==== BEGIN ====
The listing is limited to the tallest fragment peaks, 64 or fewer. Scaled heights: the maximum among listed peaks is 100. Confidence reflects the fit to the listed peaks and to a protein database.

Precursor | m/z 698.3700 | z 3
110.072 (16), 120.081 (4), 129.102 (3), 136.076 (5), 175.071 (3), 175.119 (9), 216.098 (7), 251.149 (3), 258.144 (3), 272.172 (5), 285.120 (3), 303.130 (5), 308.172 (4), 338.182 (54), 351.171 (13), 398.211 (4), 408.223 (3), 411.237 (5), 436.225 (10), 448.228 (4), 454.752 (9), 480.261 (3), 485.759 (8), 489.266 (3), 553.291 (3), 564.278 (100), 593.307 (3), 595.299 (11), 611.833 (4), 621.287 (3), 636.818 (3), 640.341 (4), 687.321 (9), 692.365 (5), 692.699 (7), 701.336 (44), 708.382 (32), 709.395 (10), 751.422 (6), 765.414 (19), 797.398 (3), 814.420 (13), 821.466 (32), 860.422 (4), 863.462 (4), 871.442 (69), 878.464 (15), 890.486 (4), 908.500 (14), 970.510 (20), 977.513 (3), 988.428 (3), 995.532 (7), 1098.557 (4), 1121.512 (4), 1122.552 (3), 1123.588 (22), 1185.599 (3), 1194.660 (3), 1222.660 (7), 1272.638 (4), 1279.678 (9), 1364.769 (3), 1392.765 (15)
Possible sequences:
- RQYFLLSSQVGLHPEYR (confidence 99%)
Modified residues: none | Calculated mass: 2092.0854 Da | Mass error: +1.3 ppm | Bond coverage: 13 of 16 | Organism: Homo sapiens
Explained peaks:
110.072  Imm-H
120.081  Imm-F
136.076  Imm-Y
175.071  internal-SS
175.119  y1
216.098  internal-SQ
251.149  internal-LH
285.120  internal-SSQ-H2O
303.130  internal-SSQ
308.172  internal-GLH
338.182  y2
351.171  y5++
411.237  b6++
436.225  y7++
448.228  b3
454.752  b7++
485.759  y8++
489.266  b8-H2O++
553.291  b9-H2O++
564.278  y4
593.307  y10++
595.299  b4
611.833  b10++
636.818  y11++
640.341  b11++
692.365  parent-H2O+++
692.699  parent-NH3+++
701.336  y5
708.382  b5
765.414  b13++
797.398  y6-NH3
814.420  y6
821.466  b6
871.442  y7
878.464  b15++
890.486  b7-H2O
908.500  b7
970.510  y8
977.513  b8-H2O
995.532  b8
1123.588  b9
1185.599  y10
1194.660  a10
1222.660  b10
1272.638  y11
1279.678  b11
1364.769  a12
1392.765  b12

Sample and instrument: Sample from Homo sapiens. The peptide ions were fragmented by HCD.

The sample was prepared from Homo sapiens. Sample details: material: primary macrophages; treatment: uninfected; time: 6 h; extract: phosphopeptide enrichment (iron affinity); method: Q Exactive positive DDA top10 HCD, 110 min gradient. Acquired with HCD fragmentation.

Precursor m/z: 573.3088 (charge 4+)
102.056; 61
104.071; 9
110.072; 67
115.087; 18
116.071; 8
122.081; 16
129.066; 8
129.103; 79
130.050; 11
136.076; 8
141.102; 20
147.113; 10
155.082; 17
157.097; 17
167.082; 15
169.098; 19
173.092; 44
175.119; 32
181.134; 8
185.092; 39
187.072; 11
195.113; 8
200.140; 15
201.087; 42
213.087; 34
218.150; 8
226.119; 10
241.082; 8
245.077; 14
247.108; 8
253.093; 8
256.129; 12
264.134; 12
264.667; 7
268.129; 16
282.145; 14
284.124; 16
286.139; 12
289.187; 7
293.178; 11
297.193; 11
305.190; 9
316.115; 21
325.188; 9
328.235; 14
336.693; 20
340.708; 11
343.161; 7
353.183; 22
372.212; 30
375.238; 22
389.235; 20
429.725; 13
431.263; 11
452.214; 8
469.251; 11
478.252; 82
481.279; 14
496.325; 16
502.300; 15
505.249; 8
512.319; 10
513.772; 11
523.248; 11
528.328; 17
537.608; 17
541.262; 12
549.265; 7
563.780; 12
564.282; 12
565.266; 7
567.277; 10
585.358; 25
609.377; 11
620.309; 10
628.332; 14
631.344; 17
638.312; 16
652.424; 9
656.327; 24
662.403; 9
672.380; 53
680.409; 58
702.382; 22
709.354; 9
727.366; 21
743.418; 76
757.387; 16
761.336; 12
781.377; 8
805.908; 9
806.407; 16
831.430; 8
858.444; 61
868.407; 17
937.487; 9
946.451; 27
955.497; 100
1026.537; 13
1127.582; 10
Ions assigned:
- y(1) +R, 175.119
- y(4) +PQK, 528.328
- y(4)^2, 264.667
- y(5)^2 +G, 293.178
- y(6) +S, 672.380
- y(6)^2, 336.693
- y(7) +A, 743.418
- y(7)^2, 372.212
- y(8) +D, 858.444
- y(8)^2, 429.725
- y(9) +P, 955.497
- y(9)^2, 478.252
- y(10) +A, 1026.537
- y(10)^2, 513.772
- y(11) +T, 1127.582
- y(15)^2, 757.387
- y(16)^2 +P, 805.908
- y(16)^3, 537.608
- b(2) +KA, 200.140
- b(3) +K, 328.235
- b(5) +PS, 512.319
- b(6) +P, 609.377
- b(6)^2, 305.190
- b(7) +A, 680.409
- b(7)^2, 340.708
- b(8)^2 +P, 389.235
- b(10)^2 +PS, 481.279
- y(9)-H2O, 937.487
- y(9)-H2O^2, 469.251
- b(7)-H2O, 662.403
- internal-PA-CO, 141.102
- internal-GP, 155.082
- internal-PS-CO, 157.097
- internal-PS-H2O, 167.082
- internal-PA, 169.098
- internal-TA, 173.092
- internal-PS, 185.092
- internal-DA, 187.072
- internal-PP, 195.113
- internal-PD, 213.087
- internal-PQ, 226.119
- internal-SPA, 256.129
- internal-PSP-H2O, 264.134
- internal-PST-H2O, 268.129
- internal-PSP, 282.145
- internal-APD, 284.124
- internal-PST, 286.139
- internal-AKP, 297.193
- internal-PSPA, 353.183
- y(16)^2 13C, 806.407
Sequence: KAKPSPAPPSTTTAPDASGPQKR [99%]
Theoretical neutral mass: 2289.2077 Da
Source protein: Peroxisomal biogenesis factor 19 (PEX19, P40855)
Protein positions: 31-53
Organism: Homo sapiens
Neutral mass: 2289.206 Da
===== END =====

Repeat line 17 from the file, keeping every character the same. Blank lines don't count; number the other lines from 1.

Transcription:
308.172  internal-GLH